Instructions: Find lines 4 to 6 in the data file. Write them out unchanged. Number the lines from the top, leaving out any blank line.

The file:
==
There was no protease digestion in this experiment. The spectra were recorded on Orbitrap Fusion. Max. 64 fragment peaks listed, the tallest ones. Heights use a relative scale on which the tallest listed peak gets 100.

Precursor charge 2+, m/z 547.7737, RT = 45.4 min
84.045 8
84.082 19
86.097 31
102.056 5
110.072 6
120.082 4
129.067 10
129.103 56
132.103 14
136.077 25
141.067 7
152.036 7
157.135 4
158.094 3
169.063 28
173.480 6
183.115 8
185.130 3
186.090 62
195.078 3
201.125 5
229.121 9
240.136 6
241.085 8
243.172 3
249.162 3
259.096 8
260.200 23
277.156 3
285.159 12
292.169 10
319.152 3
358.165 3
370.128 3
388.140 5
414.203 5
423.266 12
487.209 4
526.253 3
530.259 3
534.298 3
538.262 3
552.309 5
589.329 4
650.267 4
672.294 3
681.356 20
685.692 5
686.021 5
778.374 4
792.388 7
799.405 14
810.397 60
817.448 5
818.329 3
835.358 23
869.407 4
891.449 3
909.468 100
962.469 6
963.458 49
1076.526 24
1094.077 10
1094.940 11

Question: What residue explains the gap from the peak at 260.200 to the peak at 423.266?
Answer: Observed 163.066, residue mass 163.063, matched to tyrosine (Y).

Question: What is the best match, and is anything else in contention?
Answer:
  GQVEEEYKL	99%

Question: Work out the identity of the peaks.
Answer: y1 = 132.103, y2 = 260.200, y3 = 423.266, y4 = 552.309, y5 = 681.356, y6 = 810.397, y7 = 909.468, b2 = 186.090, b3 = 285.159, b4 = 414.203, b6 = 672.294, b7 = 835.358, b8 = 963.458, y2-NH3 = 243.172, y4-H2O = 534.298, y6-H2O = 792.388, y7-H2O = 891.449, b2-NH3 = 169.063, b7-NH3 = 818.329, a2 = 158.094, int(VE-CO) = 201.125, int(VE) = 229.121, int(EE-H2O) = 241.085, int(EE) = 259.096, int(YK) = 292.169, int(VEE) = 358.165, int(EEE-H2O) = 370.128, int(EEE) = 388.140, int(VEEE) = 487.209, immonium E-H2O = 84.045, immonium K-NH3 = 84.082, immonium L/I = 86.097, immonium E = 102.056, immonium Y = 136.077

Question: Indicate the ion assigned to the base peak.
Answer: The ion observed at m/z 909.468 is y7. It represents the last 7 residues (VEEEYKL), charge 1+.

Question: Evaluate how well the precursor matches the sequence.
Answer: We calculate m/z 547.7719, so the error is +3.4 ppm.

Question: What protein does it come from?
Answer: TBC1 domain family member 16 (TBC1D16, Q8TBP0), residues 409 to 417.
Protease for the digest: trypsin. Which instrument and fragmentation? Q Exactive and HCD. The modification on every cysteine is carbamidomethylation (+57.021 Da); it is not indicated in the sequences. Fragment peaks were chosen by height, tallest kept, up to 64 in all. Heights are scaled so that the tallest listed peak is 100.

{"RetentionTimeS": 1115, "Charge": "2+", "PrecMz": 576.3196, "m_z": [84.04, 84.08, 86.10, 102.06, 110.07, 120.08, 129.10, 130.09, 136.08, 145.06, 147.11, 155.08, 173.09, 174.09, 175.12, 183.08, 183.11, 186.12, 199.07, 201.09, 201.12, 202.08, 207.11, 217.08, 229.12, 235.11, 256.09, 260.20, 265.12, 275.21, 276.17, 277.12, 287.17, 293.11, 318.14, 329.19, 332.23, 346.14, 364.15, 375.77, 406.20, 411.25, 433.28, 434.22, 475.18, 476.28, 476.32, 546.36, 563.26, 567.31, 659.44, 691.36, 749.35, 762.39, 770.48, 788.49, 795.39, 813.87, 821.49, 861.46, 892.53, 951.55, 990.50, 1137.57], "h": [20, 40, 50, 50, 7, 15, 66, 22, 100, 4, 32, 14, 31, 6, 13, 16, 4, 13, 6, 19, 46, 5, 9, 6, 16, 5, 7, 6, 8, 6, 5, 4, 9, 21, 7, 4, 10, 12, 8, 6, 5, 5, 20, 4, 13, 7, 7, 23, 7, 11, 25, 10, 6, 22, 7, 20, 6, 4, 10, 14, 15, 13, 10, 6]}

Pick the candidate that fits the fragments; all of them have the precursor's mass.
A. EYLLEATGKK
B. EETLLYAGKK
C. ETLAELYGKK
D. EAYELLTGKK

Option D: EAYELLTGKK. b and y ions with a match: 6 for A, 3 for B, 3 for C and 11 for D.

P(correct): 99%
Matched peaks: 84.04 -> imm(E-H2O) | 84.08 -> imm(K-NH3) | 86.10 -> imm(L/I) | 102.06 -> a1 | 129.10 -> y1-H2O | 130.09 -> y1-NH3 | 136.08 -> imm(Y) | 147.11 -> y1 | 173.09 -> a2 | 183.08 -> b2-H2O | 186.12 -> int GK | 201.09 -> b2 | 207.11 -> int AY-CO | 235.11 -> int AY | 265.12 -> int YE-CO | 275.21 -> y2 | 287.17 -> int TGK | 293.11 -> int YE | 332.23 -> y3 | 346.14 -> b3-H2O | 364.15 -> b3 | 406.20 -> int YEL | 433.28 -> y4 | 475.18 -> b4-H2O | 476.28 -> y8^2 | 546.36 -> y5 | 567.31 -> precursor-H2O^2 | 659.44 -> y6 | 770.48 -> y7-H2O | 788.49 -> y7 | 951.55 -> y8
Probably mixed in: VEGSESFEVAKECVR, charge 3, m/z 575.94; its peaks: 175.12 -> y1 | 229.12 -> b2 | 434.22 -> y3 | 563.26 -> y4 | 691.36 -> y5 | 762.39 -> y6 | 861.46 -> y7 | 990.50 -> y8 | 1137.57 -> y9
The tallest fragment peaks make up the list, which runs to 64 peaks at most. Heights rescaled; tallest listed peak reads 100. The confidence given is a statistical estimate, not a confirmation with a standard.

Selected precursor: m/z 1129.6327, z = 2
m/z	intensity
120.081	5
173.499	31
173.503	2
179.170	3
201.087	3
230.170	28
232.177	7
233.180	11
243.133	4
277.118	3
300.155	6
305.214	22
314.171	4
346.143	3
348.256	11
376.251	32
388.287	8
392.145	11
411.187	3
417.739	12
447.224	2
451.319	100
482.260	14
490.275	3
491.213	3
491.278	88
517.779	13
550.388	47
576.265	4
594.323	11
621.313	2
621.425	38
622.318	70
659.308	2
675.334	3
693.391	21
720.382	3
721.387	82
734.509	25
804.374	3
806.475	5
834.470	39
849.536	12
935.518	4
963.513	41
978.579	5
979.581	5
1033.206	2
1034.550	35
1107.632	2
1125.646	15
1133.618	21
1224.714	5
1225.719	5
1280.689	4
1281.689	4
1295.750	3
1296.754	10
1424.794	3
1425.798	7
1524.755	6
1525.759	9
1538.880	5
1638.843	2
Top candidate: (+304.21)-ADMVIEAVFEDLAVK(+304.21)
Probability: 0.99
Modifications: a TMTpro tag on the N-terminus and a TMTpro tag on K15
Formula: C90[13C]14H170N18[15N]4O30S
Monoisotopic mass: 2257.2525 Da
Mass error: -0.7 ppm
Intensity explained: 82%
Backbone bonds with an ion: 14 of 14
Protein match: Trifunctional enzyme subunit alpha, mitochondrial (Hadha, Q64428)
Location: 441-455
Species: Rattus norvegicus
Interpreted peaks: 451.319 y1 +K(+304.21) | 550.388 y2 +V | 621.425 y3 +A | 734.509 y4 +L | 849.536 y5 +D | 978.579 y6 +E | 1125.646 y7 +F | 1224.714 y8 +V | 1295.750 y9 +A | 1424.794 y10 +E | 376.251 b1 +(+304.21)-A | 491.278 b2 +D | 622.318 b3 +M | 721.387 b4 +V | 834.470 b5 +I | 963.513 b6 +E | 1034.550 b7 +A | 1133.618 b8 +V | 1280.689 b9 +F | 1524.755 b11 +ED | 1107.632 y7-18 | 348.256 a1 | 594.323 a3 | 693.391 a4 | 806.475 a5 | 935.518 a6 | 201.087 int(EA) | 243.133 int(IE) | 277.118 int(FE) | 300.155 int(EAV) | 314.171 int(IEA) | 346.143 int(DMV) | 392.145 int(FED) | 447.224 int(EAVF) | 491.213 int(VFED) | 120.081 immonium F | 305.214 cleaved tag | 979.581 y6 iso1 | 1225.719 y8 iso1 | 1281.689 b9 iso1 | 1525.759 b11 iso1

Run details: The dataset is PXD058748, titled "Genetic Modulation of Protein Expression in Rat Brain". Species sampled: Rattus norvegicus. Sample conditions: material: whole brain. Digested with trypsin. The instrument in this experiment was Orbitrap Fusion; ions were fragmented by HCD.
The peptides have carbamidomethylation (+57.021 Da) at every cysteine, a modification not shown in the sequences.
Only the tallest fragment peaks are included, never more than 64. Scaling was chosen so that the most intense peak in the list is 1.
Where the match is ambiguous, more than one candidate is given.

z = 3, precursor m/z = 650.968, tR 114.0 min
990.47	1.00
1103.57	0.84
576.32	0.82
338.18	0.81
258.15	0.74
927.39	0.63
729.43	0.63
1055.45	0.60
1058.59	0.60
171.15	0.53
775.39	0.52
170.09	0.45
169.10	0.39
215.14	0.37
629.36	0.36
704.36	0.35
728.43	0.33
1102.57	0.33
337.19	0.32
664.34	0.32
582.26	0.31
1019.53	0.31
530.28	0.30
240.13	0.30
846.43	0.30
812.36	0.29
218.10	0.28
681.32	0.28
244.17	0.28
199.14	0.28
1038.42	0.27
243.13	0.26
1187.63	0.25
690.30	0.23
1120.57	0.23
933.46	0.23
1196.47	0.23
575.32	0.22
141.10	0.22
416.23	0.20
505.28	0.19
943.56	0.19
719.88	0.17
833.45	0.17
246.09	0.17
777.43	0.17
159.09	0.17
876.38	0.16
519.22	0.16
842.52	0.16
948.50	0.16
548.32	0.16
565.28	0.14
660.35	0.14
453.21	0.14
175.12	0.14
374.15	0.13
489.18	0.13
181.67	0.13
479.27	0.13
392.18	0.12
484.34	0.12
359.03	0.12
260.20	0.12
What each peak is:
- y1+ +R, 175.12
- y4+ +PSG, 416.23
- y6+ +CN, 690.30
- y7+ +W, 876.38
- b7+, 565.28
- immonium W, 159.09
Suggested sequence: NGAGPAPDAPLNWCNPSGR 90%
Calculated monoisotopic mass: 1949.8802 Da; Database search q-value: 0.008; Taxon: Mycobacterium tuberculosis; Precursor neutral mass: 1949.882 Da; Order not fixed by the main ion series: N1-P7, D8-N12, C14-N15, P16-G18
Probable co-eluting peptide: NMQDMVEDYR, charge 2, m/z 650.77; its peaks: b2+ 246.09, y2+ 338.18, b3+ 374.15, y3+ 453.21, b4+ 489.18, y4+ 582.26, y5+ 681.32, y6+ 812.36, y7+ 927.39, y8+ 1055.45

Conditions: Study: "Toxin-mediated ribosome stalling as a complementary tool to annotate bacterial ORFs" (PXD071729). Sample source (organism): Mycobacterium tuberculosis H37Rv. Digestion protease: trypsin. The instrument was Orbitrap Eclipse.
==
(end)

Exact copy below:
84.082 19
86.097 31
102.056 5